America's ports are not generally thought of as the most ecologically advanced places on the planet. But a green wave is lapping at their shores. This summer, officials at the polluted twin ports of Los Angeles and Long Beach began a program to convince container-ship captains to wean their engines off dirty-burning "bunker fuel" and instead use relatively clean marine diesel oil while idling in port. Up until recently, that hasn't been an easy sell. While marine diesel has just one tenth the sulfur, it costs an extra $650 a ton. That can add up quickly, especially during a typical three-day port of call. As an incentive to participate in their alternative-fuels program, port officials are making up the cost difference.
Using greenbacks to go green is just one of the tactics being used in Long Beach and Los Angeles. Located side by side on San Pedro Bay south of downtown L.A., the ports have launched what local environmentalists agree is the most far-reaching and ambitious air-pollution cleanup in the nation. Some have even gone further. "These are the two best port plans in the world," says energy consultant James S. Cannon, author of a report on pollution at U.S. ports. With help from state and local air-quality agencies, the program aims at the big culprits of air pollution to slash emissions roughly in half by 2012. The tools: using cleaner fuels, replacing old polluting trucks with electric trucks, plug-in ships, and even, later this year, the introduction of the world's first hybrid tugboat, dubbed a "Prius of the Seas."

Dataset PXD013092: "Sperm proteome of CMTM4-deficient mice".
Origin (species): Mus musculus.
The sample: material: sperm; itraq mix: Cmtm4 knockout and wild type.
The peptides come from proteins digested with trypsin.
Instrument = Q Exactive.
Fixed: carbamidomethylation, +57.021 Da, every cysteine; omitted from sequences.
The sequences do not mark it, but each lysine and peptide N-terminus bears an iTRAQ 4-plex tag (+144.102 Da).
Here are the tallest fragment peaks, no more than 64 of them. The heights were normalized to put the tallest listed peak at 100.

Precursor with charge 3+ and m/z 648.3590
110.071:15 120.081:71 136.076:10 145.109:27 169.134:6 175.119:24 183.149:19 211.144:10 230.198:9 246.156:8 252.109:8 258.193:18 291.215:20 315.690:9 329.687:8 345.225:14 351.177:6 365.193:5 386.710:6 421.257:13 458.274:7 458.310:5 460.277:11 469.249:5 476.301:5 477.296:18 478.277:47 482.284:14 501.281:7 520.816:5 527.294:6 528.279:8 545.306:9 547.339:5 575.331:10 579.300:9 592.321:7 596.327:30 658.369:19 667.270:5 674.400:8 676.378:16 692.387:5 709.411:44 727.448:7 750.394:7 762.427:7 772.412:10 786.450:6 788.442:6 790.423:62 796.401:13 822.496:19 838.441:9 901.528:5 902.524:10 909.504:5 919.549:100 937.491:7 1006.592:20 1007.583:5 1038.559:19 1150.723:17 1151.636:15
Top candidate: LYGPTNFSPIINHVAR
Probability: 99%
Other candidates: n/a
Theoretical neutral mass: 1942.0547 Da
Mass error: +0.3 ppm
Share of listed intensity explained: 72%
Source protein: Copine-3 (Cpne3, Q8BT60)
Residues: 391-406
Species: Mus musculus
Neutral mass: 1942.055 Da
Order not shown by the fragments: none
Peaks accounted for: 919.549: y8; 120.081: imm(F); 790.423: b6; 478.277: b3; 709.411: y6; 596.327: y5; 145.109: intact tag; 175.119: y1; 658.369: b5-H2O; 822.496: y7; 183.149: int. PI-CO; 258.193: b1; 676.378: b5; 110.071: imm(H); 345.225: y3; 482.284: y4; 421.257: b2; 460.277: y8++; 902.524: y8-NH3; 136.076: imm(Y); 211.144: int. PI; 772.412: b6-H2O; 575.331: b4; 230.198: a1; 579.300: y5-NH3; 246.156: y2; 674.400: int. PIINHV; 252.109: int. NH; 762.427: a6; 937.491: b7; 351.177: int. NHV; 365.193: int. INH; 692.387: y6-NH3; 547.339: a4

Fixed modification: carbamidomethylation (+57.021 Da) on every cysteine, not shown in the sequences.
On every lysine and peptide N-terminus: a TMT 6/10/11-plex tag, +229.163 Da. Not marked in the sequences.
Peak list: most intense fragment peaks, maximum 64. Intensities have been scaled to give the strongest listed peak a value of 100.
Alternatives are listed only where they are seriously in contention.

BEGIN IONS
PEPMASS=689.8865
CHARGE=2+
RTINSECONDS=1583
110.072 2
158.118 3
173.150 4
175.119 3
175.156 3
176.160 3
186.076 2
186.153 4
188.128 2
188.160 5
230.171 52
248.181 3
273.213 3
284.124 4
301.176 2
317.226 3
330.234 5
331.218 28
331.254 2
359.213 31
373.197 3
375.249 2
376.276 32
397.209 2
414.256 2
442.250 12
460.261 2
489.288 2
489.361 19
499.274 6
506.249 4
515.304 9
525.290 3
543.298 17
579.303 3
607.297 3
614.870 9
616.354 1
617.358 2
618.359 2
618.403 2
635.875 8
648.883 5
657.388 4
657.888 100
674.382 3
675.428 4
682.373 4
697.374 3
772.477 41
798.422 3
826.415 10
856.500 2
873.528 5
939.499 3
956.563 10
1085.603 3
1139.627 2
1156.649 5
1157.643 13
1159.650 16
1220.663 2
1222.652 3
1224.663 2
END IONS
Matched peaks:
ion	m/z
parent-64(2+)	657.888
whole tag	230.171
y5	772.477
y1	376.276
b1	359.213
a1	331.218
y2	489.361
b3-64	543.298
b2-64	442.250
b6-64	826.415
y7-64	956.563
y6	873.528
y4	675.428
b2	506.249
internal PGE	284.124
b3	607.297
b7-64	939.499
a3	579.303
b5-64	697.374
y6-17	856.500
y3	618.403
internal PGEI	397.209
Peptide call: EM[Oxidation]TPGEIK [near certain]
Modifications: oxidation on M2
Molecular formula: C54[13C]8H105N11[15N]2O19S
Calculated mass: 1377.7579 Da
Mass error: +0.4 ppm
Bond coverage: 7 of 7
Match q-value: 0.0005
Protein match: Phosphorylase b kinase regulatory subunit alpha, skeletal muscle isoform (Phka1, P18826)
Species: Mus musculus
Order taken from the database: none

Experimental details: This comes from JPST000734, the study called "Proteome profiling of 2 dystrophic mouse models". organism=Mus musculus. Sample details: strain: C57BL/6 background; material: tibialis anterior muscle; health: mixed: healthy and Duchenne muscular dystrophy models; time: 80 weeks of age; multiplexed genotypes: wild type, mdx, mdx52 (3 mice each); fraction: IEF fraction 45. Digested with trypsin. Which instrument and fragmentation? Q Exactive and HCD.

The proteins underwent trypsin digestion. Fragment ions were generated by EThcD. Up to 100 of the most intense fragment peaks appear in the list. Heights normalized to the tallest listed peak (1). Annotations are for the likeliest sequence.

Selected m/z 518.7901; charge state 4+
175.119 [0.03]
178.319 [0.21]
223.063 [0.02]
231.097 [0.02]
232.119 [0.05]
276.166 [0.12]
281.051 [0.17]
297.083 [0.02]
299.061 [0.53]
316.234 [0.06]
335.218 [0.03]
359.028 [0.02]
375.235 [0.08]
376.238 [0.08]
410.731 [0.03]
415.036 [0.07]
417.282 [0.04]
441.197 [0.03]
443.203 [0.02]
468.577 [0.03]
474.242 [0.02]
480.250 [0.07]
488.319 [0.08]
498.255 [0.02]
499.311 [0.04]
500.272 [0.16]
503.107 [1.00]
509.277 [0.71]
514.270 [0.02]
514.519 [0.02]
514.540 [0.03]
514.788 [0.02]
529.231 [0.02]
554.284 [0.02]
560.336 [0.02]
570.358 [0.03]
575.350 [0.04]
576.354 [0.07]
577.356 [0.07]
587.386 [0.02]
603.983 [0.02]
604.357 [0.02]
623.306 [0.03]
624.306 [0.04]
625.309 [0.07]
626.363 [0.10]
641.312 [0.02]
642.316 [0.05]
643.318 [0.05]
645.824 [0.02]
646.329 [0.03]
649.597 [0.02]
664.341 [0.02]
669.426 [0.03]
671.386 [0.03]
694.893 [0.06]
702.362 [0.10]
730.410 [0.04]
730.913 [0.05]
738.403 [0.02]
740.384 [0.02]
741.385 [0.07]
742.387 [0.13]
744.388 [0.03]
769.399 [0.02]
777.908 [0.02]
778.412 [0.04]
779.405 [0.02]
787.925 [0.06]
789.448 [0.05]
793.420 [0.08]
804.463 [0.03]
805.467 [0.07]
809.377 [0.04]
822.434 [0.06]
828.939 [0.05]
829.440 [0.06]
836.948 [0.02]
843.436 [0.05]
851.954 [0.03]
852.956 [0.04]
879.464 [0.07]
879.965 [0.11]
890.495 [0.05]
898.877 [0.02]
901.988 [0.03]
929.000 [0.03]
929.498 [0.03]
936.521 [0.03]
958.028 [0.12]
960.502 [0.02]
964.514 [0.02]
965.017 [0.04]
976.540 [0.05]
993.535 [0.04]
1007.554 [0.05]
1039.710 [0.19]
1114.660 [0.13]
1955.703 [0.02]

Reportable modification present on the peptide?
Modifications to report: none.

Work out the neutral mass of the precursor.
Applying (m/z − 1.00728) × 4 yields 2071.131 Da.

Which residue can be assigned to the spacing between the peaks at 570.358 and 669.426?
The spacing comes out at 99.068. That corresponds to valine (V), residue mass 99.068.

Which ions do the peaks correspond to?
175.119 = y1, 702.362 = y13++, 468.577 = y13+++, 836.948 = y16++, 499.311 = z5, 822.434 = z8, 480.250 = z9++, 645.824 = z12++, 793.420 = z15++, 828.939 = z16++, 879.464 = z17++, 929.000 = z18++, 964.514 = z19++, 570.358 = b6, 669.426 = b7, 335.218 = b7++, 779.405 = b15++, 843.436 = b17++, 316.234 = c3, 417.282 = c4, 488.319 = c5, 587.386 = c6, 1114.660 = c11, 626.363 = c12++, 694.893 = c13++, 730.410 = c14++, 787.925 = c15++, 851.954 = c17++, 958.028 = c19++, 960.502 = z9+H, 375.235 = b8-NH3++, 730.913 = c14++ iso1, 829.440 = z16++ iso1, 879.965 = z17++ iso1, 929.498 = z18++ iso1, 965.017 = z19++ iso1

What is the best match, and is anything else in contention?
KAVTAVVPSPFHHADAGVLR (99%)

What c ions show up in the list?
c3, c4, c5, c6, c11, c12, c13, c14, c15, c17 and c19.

For many, the cleanup is long overdue. The L.A. and Long Beach ports are not only the country's busiest (the Port of New York and New Jersey ranks third), they're also among the dirtiest and most difficult to regulate. Together, the West Coast docks handle about 44 percent of the nation's international container-cargo trade, bringing in a range of goods from Chinese-made sneakers to Japanese-built Priuses. The constant stream of diesel ships and trucks emits a noxious mix of sulfur and nitrogen oxides and particulate matter that permeate nearby neighborhoods. In the L.A. area, studies attributed 120 premature deaths each year to the docks, mostly from heart and lung ailments; the cancer risk nearest the ports is almost twice the already-elevated risk in the region. Worse, while the chances of contracting cancer are dropping overall in L.A., they grew in port areas by 15 percent between 1998 and 2005. "It sticks out like a sore thumb," says Barry Wallerstein, executive officer of the South Coast Air Quality Management District (SCAQMD), which oversees pollution-control planning in the L.A. area.